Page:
The orange-and-white barrels soon will be gone, the detour signs taken down, and the barricades blocking the new Worthsville Road interchange removed. The wait is almost over.
The $22 million Interstate 65 interchange at Worthsville Road will open to traffic at 5 p.m. Wednesday.
The exit was set to open Monday, and state and city officials gathered to mark the completion of construction. But cold weather during the weekend kept crews from being able to apply temperature-sensitive permanent pavement markings.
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Beginning at 11 a.m. today, crews will close travel lanes one at a time while pavement markings are put down, according to the Indiana Department of Transportation.
Construction on the interchange lasted a little more than a year. The two-lane Worthsville Road bridge was demolished, and more than 15 property owners had to sell land where the on- and off-ramps are located before the diverging diamond interchange could be built.
Despite a spring and summer plagued by rainy weather that halted work on some days, the project finished on schedule as crews worked nights and weekends to ensure the interchange would be ready by Thanksgiving, said Harry Maginity, INDOT spokesman.
At Monday’s ribbon cutting, INDOT Commissioner Brandye Hendrickson, Greenwood Mayor Mark Myers and other officials from the city of Greenwood were present to celebrate the completion of the interchange.
Before the interchange was built, motorists who live on the southeast side of Greenwood have been using the exit at Main Street and taking Sheek Road, a two-lane route, to Worthsville Road, which created backups at peak traffic times, such as evening rush hour.
Experts expect about 15,000 vehicles to pass through the intersection each day, and city officials anticipate traffic at the Main Street exit to decrease by as much as 40 percent.
The diverging diamond design is one of about 60 in the United States. The first diverging diamond was built in Missouri in 2009. The diverging diamond design actually eliminates about 12 types of potential accidents that are most common at traditional interchanges where motorists have to cross oncoming traffic to turn left.
“We are always looking at innovative ways to get the most safety and mobility. I anticipate more intersection designs like this moving forward,” Hendrickson said. “This really is a model for other projects. We’re really proud of it.”
Fort Wayne modified one of its exits into a diverging diamond interchange, but the Greenwood exit is the first one in the state of Indiana that was built from scratch, said Adam Burns, project manager for Crawford Murphy Tilly Engineers and Consultants, the firm that designed the project.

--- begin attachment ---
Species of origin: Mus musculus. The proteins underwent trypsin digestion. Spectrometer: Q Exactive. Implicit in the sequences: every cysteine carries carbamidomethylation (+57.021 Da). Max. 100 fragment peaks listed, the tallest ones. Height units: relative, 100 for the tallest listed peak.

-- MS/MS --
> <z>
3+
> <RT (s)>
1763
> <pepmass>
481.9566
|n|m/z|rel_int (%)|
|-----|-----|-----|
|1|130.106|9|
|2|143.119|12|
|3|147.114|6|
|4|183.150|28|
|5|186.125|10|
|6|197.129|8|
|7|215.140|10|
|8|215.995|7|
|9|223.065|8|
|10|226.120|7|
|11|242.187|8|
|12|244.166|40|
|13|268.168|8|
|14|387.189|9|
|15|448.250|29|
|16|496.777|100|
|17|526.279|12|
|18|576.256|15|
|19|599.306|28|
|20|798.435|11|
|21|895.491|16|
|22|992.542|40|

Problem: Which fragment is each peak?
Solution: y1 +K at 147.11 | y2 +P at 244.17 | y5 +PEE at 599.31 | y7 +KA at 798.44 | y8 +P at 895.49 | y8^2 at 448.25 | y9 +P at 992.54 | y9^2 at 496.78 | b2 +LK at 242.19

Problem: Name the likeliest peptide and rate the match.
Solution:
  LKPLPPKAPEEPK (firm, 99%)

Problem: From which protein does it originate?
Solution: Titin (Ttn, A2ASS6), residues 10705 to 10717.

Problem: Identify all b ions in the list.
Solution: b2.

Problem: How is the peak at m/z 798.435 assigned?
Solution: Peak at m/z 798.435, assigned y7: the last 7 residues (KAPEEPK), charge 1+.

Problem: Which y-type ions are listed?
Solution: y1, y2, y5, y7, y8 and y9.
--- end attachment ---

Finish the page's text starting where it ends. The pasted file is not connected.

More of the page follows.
Residents in central Indiana can expect to see more diverging diamond interchanges. The state has already announced a diverging diamond interchange in Noblesville, Hendrickson said.
For Greenwood residents, the new interchange means less congestion at Main Street and quicker access to the interstate for those who live on the southeast side of the city, Myers said.
“This has been a process many years in the making, and I can’t say enough good about it,” Myers said. “There have been questions about the safety of this design, but it’s actually a huge plus for safety. All around it’s been a great project, and I’m excited about it.”
Officials expect motorists to need a few days to get accustomed to the design, Maginity said.
Greenwood police will monitor the interchange in the first few days and could step in if needed due to accidents or backups, but there are no plans to help direct traffic, Greenwood Police Chief John Laut said.
The state and city officials made sure Worthsville Road will have one lane in each direction opened by Wednesday for motorists to come and go between U.S. 31 and I-65, Myers said.
Work on Worthsville Road to add a lane in each direction and widen the road has been ongoing for about two years. The city spent the last week putting up signs and marking the road for lane shifts in order to have the east-west route available for motorists who will use the new interchange. The state couldn’t open the interchange until the city had Worthsville Road opened for motorists, Maginity said.
That project along Worthsville Road between I-65 and U.S. 31 should be completed by mid-2016, city engineer Mark Richards said.
Motorists shouldn’t expect delays on I-65 at the exit after today, though. The little bit of work that still needs to be done, such as putting in guardrails, can be completed while motorists use the new interchange, Maginity said.